Whether you first came across Japanese mini trucks here at Mini Truck Depot or you’ve seen them on farms or ranches near where you live, it may well have crossed your mind at some point to wonder exactly how such a vehicle came into existence. After all, there's nothing like these in North America or Europe. And, perhaps, it’s also puzzled you as to why they are specifically referred to as “Japanese” rather than having a connection to some other Asian country.
So let’s delve into some history here and look at exactly how this unusual class of vehicle came into being.
In The Beginning: The Early Mini Trucks
These mini trucks – known as kei (“kay”) trucks in their native Japan – are an unusual type of vehicle in that they didn’t come about because of customer demand, but rather as a result of the government intervening in the economy.
Back in 1949, Japan was struggling to get back on its feet after WWII, and so the government created a new class of “light vehicle” to try to encourage motorization for the masses. See the reference to kei trucks in the previous paragraph? Well, that kei in Japanese means "light" (as in "not heavy"). You were wondering what it meant, and now you know.
To get back to our story, at that time back in the late 1940s and into the 50s, you would have found a lot of deliveries being done by 3-wheel scooters (similar to the later Daihatsu Midget) or, if you were out in the countryside, even these would have been scarce. So, in the first few years after the launch of this new vehicle class, it didn’t look like it was going anywhere. They were relatively expensive, and the war-impoverished market just wasn't quite ready for them.
It wasn’t until 1955 that a manufacturer called Suzuki (now the #2 mini truck manufacturer) began to make waves in this light vehicle market with their Suzulight model which was available in passenger car, van and pickup body styles.
The pickup body style was priced at 370,000 Yen which was $1,028 at that time (around $11,000 in today's money) but back in 1955, this was exactly double the average worker's salary. A princely sum indeed.
That's the Suzulight pickup in the left side second from bottom in this period catalog image.
In the late 1950s and then into the 1960s, there were a number of other familiar manufacturers in the mix. For example, Yanmar (now more known for its marine engines) sold a diesel-powered model starting in 1959. Then in 1960 the famous Daihatsu Hijet, which is now the #1 best-selling model in Japan, was launched. In 1961, the first Subaru Sambar makes an appearance, as does Suzuki’s famous Carry model. The other notable names stack up quickly after that with Mitsubishi’s Mini Cab arriving in 1966 and Mazda’s first mini truck in 1969.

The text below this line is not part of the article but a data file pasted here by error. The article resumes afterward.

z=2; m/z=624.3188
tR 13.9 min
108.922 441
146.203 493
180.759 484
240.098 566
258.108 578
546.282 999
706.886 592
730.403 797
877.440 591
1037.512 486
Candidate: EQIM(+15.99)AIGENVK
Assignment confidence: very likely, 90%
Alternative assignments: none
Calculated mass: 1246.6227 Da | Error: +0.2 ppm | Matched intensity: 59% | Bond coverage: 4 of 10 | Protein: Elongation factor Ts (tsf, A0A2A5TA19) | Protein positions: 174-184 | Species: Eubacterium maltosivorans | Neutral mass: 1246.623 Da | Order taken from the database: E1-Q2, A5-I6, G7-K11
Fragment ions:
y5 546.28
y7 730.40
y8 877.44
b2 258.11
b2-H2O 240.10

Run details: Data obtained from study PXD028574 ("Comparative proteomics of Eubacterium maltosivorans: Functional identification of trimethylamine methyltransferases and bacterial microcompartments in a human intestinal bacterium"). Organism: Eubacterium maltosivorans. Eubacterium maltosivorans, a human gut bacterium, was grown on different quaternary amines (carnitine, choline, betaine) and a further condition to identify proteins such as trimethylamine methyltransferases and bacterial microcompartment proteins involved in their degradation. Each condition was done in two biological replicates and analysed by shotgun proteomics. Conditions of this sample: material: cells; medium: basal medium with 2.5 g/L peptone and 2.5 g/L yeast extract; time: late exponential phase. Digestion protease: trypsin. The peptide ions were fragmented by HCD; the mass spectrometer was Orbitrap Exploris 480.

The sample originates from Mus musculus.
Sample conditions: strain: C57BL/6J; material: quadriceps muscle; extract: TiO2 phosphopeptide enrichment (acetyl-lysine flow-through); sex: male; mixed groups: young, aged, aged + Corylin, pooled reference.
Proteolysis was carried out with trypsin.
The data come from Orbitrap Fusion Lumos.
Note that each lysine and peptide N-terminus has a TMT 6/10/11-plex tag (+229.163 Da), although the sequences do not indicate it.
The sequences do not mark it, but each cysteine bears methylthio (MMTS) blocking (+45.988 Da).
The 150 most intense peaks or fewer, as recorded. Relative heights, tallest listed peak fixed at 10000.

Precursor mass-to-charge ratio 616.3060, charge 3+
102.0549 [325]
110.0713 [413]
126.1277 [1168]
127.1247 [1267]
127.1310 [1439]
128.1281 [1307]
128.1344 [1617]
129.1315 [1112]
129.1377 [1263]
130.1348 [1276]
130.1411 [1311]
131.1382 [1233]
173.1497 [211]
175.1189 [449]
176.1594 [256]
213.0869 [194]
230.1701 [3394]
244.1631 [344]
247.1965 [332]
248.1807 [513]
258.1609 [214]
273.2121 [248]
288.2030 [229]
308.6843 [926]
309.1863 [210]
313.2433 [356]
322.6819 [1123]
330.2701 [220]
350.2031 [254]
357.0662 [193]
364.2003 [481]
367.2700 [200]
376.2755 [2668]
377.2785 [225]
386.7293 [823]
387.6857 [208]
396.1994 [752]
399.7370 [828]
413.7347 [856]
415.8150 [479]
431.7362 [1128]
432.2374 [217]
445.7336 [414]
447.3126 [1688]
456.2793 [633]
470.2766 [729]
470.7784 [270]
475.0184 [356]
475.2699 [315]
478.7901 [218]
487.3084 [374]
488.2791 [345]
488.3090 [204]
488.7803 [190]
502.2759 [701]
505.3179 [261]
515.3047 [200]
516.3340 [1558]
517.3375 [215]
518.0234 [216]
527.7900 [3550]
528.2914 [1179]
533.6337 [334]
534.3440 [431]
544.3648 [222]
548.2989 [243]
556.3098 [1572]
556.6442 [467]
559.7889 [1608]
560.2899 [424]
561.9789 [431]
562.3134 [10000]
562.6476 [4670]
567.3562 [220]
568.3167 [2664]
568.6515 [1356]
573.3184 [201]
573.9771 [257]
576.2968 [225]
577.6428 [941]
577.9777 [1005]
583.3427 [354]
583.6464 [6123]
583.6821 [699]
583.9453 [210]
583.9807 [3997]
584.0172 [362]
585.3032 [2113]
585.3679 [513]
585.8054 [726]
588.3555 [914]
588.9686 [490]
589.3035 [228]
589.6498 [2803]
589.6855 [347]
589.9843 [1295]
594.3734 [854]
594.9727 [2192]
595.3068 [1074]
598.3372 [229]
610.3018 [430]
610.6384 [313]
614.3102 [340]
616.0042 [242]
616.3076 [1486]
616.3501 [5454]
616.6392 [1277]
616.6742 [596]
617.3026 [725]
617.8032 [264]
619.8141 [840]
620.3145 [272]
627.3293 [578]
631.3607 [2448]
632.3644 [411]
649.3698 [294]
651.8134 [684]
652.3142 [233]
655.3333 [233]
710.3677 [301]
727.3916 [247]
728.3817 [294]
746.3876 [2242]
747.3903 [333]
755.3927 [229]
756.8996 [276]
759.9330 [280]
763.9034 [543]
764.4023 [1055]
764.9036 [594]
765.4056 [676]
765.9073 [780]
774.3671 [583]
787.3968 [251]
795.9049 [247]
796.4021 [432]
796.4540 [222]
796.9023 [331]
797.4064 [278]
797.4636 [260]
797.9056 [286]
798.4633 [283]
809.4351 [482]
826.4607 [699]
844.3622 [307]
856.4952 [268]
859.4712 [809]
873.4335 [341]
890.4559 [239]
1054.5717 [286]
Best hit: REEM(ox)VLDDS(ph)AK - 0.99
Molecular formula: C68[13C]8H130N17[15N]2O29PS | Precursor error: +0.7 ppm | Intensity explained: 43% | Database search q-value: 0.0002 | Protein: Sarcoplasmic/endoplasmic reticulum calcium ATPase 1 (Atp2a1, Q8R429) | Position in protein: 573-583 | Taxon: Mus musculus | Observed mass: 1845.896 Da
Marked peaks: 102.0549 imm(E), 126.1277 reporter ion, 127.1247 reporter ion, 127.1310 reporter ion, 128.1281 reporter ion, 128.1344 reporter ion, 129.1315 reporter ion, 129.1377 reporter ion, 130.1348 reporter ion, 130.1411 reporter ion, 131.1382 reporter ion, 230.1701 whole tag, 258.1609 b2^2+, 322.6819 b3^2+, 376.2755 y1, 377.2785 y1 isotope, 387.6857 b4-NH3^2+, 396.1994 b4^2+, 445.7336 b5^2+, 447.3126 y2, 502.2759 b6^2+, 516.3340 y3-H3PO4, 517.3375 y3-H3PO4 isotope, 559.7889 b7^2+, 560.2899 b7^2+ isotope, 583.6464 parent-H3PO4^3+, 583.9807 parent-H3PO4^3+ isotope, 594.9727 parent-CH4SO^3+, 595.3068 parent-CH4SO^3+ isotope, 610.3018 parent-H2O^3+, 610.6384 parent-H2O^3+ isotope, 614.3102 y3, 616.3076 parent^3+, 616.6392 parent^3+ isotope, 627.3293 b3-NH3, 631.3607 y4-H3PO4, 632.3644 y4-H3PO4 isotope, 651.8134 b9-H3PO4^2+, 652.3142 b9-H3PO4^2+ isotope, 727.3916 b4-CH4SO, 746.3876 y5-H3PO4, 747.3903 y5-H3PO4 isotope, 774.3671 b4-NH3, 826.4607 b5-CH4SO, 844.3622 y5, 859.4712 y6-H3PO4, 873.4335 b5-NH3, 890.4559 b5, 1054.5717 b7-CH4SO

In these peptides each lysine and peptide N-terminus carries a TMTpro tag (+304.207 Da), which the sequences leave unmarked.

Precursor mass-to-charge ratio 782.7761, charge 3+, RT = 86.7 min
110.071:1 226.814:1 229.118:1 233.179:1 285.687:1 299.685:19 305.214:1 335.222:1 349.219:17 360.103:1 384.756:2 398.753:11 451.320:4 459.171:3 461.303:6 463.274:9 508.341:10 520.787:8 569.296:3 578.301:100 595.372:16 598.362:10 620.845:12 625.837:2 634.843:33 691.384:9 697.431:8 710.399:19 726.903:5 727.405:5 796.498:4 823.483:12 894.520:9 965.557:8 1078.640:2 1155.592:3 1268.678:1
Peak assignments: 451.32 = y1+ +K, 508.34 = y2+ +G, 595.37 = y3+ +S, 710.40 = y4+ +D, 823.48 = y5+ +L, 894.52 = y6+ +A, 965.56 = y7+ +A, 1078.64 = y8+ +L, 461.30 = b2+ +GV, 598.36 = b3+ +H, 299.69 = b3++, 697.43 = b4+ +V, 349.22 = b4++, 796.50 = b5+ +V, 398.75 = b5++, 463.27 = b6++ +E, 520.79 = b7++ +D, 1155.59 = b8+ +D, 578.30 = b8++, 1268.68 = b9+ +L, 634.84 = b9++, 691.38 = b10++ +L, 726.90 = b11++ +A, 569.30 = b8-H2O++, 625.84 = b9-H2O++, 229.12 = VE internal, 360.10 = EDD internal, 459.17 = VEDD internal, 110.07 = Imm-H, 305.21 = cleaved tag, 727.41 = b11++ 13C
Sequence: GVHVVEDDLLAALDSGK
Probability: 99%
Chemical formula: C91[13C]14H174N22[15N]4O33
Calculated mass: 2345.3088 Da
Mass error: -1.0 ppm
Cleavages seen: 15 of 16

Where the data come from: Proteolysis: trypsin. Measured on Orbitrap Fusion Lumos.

Here's the first generation of the Daihatsu Hijet, launched November 1960. It's come a long way since then. At the end of 2021 it entered its 11th generation!
Mini Truck Powertrain Evolution: From Tiny To Small
While early mini trucks had a scarcely credible 249cc engine capacity, the evolution from glorified scooters to the workhorse delivery and cargo vehicles in most parts of Japan resulted in an ever-increasing engine capacity to 360cc, then 550cc, until finally, in 1990, the engine size stabilized at the current 660cc limit.
The advent of turbo-charging provided new ways of extracting more power from mini truck engines, with Suzuki Carry being the first model to get this new option in 1997. However, the normally aspirated engines continued to retain their popularity and still make up the majority of mini truck sales.
(Please note that only non-turbo charged mini truck models can be legally sold in the US under EPA rules.)
Daihatsu v. Suzuki: The Big 2 Fight It Out
What started out as a diverse industry with many different manufacturers struggling for a piece of a nascent market, has now come down to a direct fight between the big two – Daihatsu and Suzuki.
Check it out and see if you can spot the difference. Here's a Suzuki Sambar in Deck Van crew cab style:
Yep, the only difference is the badge.
In terms of model sales, Daihatsu’s Hijet wins out, and has done so for over a decade now. With Toyota having gone from being a minority shareholder to being the full owner, Daihatsu is well-placed to keep a firm grip on the Japanese mini truck market. But don’t count Suzuki out just yet. They’ve got more to lose and have a strong brand in the Carry. As we go into the future, we can be excited that the competition between these two behemoths is not over, and it will keep them pushing hard to build ever more useful mini trucks within the tight confines of these kei truck rules that created this market.
So we’ll wrap up our quick overview of the history of mini trucks in Japan here. But, of course, you’re likely wondering how these odd, exceptionally niche vehicles across the other side of the Pacific ended up becoming such a hit with farmers, ranchers, hunters and more in the US. To find out how, click here.